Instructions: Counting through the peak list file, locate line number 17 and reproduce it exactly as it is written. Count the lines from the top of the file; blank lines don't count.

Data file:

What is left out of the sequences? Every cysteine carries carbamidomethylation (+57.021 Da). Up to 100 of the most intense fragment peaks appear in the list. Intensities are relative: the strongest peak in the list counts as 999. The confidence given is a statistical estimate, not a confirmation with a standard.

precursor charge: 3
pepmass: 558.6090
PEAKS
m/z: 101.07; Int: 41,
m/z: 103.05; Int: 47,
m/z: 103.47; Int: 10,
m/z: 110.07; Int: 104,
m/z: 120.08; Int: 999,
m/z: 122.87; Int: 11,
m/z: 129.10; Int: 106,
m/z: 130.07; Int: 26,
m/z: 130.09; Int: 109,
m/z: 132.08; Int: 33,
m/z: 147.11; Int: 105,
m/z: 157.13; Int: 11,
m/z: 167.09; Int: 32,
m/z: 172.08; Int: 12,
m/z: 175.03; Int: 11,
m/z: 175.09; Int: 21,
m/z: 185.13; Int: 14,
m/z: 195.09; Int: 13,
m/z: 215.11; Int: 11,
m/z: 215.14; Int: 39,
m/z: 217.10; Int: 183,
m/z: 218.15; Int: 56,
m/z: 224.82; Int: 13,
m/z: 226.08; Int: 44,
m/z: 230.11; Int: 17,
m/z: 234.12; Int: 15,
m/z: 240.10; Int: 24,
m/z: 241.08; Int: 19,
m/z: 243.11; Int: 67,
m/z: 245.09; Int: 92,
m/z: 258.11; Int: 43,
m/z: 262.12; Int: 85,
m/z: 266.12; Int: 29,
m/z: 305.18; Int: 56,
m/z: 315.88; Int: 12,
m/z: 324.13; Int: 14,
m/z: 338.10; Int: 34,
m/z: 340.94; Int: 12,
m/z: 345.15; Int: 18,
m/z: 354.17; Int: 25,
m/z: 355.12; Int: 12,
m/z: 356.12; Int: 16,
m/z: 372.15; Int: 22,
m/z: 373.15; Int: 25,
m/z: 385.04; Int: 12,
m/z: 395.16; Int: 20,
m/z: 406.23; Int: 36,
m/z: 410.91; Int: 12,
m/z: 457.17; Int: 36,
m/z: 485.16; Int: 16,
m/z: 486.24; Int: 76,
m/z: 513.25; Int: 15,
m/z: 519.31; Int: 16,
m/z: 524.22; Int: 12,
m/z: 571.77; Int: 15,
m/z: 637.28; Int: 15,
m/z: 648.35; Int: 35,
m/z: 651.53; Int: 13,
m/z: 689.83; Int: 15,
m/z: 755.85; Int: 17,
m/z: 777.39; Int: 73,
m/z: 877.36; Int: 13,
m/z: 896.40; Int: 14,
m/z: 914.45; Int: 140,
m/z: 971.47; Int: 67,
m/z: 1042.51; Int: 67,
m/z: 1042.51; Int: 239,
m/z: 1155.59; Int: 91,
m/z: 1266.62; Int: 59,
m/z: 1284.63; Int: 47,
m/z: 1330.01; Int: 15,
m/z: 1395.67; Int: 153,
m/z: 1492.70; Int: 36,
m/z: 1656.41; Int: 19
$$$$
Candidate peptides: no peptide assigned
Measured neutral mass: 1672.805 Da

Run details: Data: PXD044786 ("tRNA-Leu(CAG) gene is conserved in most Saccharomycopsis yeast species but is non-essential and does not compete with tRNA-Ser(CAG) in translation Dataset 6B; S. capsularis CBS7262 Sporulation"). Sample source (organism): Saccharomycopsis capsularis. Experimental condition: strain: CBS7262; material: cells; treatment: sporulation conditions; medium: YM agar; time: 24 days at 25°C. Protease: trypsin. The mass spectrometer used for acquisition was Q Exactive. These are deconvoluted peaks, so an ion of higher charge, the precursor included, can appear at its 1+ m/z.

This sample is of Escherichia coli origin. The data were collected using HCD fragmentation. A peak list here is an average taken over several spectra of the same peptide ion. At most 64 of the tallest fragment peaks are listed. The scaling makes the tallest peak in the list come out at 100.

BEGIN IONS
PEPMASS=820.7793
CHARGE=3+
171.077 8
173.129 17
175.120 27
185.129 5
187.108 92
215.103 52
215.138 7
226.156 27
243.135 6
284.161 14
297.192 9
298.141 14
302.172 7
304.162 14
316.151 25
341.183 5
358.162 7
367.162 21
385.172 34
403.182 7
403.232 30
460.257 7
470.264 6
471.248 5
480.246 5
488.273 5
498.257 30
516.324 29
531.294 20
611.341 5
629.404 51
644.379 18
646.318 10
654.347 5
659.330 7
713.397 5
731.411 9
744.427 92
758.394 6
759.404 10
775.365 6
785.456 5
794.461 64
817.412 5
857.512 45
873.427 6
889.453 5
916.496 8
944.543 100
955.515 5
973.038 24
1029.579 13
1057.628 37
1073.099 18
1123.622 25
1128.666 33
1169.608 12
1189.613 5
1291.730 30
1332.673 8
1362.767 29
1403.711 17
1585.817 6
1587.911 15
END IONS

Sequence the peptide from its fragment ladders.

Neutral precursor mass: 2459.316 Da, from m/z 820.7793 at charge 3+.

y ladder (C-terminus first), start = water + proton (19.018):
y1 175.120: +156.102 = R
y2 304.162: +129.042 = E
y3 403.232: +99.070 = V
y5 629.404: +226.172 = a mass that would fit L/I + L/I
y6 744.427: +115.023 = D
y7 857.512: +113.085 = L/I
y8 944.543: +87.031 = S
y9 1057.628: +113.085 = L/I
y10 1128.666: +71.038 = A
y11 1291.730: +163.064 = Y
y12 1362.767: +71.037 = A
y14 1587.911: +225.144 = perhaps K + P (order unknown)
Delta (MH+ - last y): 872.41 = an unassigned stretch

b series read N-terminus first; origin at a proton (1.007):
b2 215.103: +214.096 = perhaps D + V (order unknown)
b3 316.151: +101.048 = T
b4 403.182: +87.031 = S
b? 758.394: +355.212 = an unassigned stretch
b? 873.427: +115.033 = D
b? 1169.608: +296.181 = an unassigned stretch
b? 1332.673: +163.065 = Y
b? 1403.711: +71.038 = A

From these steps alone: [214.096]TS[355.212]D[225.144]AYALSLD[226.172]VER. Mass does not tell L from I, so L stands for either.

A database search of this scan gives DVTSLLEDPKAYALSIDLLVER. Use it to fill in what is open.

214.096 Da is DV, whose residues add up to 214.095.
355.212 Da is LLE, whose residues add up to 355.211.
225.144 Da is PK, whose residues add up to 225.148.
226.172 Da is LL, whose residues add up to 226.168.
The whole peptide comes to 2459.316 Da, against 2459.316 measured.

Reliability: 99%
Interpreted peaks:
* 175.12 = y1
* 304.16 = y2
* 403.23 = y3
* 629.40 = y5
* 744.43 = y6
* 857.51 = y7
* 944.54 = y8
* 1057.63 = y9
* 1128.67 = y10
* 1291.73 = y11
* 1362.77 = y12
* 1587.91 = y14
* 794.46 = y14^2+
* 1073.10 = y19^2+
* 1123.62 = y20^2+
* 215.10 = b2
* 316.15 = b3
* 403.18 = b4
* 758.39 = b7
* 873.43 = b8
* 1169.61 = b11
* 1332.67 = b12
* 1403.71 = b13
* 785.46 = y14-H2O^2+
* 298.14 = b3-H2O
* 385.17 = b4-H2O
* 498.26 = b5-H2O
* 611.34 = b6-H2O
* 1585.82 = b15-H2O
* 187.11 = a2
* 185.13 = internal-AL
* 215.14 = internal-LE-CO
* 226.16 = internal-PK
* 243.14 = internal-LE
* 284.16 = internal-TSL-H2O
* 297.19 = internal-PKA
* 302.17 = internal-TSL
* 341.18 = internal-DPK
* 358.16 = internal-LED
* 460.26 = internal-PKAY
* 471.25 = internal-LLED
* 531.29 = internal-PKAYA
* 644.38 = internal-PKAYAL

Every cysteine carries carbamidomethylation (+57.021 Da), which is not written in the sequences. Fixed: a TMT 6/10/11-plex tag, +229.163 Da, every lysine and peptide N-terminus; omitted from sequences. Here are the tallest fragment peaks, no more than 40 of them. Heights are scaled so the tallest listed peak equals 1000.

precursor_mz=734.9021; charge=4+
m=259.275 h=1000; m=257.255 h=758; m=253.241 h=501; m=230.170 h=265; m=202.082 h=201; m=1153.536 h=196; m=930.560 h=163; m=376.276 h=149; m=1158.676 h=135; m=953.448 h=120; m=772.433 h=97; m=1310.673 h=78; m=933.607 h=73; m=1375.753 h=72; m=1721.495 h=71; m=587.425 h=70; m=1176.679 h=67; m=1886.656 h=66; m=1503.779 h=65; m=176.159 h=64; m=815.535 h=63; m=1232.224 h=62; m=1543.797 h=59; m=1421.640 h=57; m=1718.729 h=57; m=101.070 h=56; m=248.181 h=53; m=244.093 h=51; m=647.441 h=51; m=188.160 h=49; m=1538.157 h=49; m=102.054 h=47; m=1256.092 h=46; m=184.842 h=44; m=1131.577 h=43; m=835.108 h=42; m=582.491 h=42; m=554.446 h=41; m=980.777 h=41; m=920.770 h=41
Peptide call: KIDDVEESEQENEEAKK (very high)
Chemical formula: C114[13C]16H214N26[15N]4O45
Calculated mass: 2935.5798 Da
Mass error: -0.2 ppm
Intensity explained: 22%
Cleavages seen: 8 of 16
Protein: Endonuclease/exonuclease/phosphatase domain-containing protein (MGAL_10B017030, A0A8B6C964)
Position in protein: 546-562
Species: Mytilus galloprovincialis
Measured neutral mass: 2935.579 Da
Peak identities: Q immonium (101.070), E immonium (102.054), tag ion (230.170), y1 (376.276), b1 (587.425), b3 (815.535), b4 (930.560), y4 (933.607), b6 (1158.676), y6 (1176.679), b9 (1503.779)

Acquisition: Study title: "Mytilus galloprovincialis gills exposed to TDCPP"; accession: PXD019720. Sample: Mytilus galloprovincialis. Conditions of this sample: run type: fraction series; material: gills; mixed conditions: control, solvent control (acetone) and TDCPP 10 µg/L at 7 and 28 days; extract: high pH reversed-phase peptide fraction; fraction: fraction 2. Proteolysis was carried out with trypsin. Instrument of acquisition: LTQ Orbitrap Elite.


m/z: 167.09; Int: 32,